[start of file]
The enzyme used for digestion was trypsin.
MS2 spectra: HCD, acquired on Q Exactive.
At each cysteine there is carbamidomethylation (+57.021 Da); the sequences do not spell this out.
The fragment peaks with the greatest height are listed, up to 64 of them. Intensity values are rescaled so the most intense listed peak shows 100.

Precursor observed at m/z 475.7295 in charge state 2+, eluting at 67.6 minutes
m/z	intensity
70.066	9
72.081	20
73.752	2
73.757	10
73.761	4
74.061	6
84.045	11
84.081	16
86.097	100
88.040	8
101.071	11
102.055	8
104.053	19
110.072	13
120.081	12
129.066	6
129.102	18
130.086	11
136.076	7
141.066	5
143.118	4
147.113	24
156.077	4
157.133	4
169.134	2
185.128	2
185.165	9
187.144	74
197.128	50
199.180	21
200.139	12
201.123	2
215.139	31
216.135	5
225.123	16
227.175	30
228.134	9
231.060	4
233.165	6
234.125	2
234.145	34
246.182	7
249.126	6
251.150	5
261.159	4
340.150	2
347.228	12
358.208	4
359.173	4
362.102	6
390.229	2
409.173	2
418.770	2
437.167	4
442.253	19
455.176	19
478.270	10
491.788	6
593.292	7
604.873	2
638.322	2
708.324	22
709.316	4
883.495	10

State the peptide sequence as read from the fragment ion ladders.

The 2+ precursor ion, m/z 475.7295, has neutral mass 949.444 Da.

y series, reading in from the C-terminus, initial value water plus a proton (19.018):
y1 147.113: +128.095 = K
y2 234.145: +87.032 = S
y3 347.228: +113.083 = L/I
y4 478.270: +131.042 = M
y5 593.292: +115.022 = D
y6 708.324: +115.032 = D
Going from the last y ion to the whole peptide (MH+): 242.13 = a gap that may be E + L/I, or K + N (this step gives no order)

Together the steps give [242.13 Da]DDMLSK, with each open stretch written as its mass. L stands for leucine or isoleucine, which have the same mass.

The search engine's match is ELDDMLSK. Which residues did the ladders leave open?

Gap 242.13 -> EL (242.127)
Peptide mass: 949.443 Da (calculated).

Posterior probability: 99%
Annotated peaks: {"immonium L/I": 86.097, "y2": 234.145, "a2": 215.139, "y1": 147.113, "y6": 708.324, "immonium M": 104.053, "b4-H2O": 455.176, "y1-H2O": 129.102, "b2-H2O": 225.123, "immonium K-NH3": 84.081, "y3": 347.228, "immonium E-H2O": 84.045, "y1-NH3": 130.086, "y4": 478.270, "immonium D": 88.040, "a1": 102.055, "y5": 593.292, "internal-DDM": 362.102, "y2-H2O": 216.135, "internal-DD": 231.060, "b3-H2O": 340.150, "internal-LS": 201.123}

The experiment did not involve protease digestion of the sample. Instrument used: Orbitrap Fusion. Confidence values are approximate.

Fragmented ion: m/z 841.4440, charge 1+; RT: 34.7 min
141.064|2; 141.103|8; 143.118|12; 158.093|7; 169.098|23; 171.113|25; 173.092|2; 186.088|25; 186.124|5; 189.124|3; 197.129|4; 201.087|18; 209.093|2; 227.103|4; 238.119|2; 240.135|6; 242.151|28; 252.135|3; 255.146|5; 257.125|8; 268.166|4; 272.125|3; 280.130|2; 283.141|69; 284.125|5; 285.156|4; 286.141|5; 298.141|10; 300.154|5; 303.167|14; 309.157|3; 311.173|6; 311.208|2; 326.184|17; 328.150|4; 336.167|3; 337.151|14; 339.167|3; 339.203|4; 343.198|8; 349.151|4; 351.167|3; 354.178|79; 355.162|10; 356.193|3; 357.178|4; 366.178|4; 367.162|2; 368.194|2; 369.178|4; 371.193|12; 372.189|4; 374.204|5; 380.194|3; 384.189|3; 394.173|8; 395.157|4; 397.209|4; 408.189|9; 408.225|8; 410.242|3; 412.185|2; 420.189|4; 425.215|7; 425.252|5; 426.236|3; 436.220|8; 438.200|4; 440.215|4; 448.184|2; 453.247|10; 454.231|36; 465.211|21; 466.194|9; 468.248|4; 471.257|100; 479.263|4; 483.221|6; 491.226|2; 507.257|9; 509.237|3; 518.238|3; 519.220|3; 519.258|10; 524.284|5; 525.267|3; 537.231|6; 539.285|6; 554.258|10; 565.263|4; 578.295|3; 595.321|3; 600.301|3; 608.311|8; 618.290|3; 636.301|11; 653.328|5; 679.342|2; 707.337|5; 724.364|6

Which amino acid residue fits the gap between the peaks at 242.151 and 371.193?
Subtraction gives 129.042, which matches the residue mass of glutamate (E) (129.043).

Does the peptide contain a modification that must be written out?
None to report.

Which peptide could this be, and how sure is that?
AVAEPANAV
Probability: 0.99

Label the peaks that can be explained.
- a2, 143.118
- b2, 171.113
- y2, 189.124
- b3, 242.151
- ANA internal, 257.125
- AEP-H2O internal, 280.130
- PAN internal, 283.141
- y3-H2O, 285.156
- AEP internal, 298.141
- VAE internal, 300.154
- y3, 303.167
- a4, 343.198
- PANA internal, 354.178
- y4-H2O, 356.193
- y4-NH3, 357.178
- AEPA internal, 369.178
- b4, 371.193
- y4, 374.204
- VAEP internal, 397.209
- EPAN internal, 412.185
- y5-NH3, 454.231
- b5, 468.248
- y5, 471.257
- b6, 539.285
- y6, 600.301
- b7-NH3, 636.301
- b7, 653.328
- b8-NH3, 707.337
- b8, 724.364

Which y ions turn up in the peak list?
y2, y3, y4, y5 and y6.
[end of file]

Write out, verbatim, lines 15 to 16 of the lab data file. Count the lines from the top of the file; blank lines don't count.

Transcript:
86.097	100
88.040	8